Some family photos stick with you for the wrong reasons. Others are pure magic. There’s no one secret formula… but there are some insider secrets that pull it all together. If you want to make the most out of your next family photo, take these tips from professional photographer Mckenzie Fawcett, owner of Unabridged Photography.
Her advice is worth gold, and It’s exactly the opposite of what I’ve been doing all this time. Every other year, my family of five sits for a photo session. We view the proofs (somewhat unenthusiastically), select our favorites, and return home, frustrated, with photos that somehow never quite capture the spirit of what my family’s all about. Here’s how to change that.
It should seem fairly obvious, but unless you’re sitting for a painting, the best compositions are probably not going to be those in which your family is sitting unnaturally, looking (and probably feeling) awkward. In fact, if you’re booking a family portrait with kids, arranging your family like dolls on display is probably the worst thing you can do.
“Don’t be afraid to let your kids be themselves. Sometimes, mothers get so uptight about their kid sitting a certain way that the photo looks stiff and boring. Relax a little. Sometimes, candid shots are the best ones,” shares Fawcett, who has a particular talent for getting the most of children’s personalities in her photos.
“Make sure they are well-rested.” Grumpy kids lead to grumpy parents — not a good recipe for a comfortable and natural-looking photo. “Usually, by the end of the photo session, parents and children end up cranky, and it shows.”
The Best Family Photo Isn’t Always the One in Your Head
Whether you’re the photographer or the subjects of a photo, be open and flexible. Keep it fun, and consider the photos that inspire you a starting point… then go from there.
“I recently did a photo session where the mom wanted her babies in tutus, just like a photo on Pinterest. We ended up using the idea, and we got some great shots!”
Location Isn’t Always Everything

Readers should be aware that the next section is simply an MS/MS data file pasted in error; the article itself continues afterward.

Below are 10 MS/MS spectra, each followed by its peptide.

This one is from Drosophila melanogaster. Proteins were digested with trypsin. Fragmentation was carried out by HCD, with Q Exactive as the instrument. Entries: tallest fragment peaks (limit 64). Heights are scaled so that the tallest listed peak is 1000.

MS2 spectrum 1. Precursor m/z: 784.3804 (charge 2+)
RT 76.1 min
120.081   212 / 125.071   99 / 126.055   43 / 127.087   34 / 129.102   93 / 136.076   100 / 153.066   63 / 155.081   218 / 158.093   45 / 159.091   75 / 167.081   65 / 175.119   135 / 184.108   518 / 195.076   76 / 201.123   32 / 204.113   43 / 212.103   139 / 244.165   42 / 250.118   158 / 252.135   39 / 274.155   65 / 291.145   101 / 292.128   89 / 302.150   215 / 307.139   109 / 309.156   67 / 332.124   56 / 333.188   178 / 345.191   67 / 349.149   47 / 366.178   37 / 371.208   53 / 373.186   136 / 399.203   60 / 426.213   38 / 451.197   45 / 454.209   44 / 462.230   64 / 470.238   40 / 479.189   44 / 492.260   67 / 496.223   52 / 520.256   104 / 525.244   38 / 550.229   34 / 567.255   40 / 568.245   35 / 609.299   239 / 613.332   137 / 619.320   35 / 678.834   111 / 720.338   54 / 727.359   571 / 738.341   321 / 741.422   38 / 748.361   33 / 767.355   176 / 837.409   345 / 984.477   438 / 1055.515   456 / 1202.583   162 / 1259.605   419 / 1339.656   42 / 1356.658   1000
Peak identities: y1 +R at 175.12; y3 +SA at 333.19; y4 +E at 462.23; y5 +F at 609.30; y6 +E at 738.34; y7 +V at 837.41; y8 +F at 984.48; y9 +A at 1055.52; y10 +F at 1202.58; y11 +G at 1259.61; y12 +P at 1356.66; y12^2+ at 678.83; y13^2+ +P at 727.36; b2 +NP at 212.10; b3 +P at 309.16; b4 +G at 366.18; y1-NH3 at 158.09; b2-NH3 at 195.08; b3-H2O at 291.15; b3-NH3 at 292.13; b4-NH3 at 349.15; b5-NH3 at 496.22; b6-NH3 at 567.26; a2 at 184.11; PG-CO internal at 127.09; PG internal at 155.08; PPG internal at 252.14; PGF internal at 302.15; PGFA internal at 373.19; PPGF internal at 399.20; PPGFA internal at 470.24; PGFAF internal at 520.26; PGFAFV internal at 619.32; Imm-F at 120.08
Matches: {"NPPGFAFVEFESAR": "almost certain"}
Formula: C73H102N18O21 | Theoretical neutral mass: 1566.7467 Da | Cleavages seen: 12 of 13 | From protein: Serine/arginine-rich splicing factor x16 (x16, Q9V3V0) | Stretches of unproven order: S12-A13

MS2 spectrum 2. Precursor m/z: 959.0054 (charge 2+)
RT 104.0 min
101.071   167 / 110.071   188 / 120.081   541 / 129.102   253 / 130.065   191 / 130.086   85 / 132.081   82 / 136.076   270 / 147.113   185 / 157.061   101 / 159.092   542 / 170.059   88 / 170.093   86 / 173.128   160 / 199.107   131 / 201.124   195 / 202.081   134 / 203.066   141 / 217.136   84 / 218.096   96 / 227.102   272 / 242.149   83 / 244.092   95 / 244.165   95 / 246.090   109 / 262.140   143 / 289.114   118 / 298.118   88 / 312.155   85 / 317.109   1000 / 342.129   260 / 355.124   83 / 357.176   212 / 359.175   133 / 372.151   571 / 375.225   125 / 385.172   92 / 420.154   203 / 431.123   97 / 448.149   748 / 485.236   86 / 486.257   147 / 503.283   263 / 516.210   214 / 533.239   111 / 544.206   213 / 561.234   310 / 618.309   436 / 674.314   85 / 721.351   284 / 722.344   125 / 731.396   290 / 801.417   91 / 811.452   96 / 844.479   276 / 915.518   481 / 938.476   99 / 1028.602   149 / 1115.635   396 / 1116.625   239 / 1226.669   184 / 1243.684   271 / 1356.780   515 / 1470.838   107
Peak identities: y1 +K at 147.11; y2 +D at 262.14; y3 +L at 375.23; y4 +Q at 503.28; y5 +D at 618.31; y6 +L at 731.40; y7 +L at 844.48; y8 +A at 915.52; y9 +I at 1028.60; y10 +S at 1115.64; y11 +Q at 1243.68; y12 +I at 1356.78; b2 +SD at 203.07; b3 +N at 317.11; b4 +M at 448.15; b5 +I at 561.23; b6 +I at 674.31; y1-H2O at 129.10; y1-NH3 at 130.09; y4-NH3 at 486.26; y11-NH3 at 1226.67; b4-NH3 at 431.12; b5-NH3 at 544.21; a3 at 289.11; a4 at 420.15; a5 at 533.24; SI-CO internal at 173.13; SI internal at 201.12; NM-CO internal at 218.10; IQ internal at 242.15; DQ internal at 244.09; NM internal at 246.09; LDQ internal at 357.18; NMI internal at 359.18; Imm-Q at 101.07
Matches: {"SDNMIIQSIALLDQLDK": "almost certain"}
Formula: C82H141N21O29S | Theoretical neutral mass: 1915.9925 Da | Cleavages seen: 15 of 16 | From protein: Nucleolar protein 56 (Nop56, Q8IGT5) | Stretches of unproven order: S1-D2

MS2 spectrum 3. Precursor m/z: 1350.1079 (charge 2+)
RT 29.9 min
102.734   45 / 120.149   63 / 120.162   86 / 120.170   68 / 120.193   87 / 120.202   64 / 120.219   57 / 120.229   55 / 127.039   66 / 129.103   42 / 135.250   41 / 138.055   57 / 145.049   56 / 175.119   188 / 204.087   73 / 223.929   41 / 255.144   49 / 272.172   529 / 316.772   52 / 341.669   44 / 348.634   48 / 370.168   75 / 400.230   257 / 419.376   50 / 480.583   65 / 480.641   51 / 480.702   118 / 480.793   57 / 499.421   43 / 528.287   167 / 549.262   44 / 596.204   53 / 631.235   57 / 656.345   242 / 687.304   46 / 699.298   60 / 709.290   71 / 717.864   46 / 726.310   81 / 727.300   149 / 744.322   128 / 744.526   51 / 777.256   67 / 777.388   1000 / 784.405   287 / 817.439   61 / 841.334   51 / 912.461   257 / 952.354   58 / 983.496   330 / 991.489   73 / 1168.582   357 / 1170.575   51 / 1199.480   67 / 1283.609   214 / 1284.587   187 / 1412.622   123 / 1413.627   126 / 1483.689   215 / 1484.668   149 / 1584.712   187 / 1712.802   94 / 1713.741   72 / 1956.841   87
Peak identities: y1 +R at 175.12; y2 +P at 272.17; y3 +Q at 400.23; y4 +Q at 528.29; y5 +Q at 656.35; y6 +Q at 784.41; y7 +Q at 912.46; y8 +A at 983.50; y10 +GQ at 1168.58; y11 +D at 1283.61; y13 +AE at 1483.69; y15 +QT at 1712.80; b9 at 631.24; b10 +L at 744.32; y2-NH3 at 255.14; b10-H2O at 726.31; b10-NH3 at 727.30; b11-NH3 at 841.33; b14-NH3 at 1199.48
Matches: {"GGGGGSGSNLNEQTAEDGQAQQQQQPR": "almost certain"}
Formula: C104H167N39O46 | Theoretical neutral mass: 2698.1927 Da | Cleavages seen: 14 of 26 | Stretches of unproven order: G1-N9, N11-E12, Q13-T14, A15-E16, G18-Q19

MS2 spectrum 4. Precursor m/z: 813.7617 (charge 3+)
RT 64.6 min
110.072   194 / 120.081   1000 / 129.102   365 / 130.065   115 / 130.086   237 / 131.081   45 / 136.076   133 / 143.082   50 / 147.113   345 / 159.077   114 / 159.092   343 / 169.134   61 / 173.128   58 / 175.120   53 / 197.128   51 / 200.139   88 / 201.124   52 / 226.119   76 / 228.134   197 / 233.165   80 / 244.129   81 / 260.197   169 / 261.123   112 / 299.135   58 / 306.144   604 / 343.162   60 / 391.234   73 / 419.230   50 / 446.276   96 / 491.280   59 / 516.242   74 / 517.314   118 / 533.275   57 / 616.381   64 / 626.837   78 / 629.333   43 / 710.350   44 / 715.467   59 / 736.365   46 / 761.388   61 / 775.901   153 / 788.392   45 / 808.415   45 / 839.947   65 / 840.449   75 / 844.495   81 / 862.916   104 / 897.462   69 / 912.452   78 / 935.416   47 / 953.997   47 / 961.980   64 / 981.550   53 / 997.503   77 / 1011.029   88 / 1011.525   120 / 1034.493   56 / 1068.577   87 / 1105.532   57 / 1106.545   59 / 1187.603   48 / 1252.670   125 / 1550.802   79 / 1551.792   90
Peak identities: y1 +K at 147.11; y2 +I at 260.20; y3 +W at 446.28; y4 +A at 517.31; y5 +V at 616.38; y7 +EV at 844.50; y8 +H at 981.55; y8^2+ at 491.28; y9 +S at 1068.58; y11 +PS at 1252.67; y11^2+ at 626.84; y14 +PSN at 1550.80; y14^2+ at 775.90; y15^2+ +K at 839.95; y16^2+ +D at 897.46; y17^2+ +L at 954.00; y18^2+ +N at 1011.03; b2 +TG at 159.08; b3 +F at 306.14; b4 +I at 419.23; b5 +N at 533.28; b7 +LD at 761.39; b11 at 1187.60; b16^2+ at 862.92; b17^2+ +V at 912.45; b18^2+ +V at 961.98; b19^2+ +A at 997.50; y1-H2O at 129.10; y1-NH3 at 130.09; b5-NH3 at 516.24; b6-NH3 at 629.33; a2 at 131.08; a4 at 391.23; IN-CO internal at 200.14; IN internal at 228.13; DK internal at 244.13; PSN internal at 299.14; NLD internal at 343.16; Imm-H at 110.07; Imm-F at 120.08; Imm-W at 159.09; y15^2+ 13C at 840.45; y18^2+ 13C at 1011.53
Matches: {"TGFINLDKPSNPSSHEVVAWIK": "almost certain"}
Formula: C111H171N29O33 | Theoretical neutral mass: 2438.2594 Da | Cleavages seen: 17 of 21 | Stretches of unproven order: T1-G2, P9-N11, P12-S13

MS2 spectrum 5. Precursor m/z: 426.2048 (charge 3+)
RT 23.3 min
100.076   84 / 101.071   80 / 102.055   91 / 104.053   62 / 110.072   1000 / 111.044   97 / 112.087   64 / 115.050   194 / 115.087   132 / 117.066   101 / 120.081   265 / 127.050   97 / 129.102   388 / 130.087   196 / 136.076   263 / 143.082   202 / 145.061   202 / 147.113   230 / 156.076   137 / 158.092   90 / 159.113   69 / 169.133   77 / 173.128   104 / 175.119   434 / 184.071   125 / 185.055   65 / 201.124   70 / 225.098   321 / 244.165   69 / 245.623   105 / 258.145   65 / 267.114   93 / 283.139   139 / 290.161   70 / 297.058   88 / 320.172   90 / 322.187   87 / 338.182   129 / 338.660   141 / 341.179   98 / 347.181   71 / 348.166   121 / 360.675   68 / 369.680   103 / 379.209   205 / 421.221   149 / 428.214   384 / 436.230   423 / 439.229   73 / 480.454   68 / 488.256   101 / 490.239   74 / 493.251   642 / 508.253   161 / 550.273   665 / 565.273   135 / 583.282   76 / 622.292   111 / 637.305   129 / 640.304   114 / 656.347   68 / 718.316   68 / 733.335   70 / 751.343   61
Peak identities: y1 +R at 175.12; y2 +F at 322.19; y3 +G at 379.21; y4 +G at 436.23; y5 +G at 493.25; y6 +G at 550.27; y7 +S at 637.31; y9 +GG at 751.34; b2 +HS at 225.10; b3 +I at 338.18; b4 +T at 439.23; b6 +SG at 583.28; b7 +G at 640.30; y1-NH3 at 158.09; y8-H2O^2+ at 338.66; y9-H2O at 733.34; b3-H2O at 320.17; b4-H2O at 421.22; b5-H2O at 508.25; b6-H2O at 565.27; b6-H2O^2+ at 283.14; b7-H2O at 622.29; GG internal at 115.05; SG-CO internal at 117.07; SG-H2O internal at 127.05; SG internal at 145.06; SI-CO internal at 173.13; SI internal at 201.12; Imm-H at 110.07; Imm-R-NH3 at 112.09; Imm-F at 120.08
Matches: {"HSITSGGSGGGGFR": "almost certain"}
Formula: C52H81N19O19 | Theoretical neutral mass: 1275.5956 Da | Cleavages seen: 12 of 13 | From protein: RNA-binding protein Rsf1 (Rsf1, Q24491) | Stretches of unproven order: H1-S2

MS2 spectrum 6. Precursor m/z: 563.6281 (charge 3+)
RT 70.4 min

The season and the location are important, but a great photo isn’t defined by them. “Most outdoor shots are best during late spring, summer, and the peak of autumn,” notes Fawcett. In winter, you can get some truly stunning professional photos, but it’s a bit trickier. Your clothing should be warm but not bulky, and props like blankets work wonders for making it a truly comfortable experience.
One especially important thing to keep in mind is that you may be charged a sitting fee of up to $200 for the use of some locations for photo sessions. Seek out free venues with interesting textures and features — Fawcett suggests canyons, parks, even the main street of your city, which probably has wonderful buildings that work well as backgrounds.
Fawcett strongly advises against using railroad tracks in your photos. Why? “In many cases, it’s not only dangerous, but illegal.”
Dress for Photo Success
“Don’t be afraid of color,” advises Fawcett. You don’t want to blend in with the scenery… you want to stand out. This is especially important when taking photos outdoors.
Also, you don’t always have to color-coordinate your outfits. While it’s advisable for your group’s clothes to coordinate to some degree, that does not mean everyone has to wear the same color (or the same outfit). Fawcett has a handy tip for this, too. “Accessorize with random bits of color.”
She even has a pro-tip for applying makeup. “Make sure to apply it a touch darker than usual. Makeup doesn’t translate well.” To make it work, more is sometimes better. To make eyes pop, she says false eyelashes work well for many of her clients.
The Most Important Thing
Fawcett’s most important advice comes from personal experience with a family photo — her own. “I spent the entire time worried and stressed, and I wish I hadn’t. I got some great shots, but they would have been better if I just chilled.”
Whether you’re behind the camera or in front of it, the most important thing about getting the best family photo is enjoying the process and the people you’re with.
“Whether it’s a photo of your family, engagement or baby… have fun!”